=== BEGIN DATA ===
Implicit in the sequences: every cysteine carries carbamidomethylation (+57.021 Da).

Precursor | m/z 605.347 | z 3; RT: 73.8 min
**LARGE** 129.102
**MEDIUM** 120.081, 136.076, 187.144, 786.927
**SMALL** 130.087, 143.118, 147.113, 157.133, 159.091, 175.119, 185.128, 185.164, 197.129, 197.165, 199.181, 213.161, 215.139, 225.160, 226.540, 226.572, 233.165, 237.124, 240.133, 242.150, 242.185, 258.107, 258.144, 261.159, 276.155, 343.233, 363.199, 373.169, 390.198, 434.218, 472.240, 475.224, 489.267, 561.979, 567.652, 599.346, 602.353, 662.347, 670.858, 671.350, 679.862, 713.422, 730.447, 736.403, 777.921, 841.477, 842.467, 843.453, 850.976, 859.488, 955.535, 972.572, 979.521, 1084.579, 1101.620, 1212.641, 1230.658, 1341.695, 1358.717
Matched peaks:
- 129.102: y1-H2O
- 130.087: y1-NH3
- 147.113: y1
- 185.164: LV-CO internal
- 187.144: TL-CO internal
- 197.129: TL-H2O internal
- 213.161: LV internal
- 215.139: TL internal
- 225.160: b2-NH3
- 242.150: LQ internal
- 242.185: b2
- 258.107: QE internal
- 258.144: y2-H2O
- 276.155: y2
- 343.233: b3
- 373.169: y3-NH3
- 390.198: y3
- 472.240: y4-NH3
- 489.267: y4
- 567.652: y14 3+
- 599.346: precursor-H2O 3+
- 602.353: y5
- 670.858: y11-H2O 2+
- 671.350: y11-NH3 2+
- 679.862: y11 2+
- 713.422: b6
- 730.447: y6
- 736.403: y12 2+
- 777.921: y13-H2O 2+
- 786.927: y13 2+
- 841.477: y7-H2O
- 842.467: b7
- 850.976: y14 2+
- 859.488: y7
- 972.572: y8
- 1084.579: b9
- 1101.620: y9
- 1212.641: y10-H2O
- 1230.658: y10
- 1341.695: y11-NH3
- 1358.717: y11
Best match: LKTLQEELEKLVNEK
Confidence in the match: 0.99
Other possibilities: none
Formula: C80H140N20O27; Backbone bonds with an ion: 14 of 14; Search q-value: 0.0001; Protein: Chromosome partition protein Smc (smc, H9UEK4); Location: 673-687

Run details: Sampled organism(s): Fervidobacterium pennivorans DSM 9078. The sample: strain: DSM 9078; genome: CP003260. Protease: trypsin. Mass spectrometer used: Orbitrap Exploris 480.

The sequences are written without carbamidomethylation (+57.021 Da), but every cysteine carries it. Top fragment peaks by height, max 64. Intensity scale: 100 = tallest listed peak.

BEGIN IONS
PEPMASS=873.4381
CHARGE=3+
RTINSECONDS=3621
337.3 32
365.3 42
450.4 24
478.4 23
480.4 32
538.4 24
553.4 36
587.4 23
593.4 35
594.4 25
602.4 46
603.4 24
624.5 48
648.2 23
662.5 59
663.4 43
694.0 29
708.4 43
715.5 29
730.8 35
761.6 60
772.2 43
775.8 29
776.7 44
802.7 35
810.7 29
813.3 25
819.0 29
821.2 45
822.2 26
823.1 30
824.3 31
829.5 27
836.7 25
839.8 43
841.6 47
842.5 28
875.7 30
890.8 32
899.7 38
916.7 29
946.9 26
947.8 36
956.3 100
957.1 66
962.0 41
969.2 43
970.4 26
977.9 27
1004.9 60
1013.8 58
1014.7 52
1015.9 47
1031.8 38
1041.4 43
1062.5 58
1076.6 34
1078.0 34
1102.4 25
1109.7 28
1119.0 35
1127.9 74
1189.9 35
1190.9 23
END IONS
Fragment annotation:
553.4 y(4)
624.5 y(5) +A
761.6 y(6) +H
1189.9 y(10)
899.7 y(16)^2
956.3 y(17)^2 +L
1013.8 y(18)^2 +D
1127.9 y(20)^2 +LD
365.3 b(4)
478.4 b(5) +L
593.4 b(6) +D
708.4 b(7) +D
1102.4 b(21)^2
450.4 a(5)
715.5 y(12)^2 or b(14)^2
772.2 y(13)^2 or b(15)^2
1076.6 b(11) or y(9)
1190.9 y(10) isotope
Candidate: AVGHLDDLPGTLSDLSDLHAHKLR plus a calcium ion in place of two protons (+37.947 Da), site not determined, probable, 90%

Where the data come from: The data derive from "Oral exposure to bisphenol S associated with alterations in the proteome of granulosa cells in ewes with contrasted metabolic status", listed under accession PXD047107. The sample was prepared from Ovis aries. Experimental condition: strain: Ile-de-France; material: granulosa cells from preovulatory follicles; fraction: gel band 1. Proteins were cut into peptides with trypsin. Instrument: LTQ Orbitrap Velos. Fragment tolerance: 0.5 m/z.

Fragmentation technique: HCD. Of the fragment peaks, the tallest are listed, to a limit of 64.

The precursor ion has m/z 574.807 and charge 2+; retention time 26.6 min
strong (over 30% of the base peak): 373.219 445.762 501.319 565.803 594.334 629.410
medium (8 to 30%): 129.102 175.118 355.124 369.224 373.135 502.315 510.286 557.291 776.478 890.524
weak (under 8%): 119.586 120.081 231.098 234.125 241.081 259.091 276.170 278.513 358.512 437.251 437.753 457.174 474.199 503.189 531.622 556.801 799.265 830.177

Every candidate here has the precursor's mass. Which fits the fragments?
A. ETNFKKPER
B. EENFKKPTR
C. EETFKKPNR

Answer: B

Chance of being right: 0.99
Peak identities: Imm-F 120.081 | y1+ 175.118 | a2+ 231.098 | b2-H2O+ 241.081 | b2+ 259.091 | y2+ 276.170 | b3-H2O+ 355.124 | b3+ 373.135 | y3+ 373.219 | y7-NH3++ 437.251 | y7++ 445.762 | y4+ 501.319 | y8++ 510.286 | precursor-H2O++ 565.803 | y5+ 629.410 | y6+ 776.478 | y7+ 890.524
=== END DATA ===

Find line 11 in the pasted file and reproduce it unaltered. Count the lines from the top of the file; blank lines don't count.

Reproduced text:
- 187.144: TL-CO internal